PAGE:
Revisiting my extensive music collection, one artist at a time
For her fourth album, Absolute Torch And Twang (1989), k.d. lang closed out her career as a country singer on a high note before revamping her sound in the next decade & beyond. Her key collaborator here & on the following few albums was multi-instrumentalist and co-producer Ben Mink. Although they worked together before, this is the album where their musical partnership took full flight, as 8 of its 12 songs were co-written by the two of them. As I discussed in my previous post, her first three albums were extremely enjoyable and her talents were on full display right from the start, but Absolute Torch And Twang is the pinnacle of her “country & western” years. Her voice continues to impress…that’s no surprise…but it’s the quality of the songwriting & musicianship that makes it so special. Even people who claim they “don’t like country” would find much to enjoy here. It was a pleasure spending time with this record over the past couple of weeks and it will continue to be one of my go-to k.d. lang albums in the future.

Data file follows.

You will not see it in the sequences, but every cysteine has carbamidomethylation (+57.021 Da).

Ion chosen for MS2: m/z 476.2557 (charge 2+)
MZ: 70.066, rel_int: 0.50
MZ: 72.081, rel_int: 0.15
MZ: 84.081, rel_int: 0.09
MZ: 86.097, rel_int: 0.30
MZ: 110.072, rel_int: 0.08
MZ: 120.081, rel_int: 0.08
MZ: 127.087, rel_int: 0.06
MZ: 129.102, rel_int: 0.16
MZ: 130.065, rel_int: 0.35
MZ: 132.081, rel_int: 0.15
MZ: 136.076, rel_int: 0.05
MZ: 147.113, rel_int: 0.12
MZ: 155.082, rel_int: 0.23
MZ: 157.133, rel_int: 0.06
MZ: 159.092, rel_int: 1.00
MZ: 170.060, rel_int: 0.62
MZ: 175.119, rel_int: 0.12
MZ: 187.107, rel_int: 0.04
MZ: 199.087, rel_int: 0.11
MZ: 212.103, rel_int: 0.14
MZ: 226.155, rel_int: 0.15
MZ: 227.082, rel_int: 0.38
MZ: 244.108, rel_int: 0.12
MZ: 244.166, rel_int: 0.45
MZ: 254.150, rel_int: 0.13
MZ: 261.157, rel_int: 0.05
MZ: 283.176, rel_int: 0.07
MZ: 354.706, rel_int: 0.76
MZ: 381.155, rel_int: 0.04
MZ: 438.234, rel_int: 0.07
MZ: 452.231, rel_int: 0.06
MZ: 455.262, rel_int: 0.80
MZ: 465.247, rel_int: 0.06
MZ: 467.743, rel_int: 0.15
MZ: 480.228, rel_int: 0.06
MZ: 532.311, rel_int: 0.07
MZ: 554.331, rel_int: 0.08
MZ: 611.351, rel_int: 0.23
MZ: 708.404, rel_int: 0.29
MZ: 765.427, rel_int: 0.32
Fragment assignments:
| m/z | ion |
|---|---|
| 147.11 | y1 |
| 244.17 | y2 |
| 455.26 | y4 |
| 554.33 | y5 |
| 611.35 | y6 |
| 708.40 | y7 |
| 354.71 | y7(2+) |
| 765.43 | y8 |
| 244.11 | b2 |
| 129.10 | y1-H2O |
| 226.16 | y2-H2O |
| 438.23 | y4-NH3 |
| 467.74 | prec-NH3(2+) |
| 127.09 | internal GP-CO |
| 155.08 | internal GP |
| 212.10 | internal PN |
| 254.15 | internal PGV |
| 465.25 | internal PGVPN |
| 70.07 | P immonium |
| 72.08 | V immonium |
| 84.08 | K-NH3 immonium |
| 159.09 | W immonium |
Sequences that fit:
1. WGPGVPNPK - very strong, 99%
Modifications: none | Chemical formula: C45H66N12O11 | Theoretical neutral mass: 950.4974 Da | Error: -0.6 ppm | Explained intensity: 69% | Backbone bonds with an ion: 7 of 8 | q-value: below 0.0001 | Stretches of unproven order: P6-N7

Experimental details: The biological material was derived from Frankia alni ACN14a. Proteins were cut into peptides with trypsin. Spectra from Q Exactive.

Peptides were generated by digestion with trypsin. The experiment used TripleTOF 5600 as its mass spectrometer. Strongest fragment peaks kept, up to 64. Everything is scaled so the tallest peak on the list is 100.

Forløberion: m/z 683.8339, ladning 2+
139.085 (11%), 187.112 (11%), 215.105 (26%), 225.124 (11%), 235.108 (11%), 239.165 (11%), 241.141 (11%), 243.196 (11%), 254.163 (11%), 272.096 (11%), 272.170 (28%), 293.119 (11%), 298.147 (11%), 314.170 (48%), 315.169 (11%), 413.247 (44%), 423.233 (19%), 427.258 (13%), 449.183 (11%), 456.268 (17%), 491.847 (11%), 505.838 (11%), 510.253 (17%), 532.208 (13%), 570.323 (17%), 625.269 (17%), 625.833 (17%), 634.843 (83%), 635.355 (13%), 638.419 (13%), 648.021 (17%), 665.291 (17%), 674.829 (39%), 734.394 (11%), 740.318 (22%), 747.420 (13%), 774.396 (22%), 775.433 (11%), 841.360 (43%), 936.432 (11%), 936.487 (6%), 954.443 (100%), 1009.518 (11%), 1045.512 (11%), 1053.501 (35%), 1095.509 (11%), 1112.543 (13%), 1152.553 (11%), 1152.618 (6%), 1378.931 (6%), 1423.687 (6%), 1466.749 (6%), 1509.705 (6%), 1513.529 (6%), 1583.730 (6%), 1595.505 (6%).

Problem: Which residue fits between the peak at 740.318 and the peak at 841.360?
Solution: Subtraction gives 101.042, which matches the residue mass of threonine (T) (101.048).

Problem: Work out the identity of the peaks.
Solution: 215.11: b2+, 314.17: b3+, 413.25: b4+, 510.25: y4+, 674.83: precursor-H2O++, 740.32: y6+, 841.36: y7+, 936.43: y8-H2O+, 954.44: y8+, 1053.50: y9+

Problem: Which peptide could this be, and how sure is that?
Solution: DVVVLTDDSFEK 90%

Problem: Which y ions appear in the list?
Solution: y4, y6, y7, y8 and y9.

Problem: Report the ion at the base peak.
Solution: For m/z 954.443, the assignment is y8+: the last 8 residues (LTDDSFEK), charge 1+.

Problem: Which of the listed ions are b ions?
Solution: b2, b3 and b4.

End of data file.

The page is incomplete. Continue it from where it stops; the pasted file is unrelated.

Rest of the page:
♪ “Luck In My Eyes” – The album begins with a foot-tapping beat and clean acoustic guitar picking & strumming, then slowly builds to a fuller arrangement. It features two fantastic hooks: “Gonna walk away from trouble with my head held high, then look closer you’ll see luck in my eyes” and her soaring vocals at “All my troubles, all…my troubles gone.”
♪ “Trail Of Broken Hearts” – This one immediately caught my ear with the 5-note guitar motif and stop-start rhythm. It’s atmospheric with subtle percussion driving it forward before a steadier beat eventually takes over. Her voice, as always, is warm & welcoming.
♪ “Full Moon Full Of Love” – Not composed by lang or any of her regular collaborators but her interpretation of this newly-written song made it a #1 hit on the Canadian Country chart. It’s carried along by a lightly chugging country shuffle with tinkling piano & sweet fiddle. Her harmonized vocals give the impression of a train whistle. This could be a lost ‘50s/‘60s country song.
♪ “Pullin’ Back The Reins” – An instant classic in 6/8 time; moody with a deep guitar tone and huge chorus (“Pullin’ back the reins, trying to remain tall in the saddle when all that we had well…ran away”). This is a great showcase for her voice.
♪ “Nowhere To Stand” – The only song here written solely by lang, in a waltz tempo, featuring just guitar, organ & strings. The lyrics, about child abuse & how it’s passed down from one generation to the next, are very powerful (“A family tradition, the strength of this land, where what’s right & wrong is the back of a hand”). I would love to hear her tackle this type of material more often.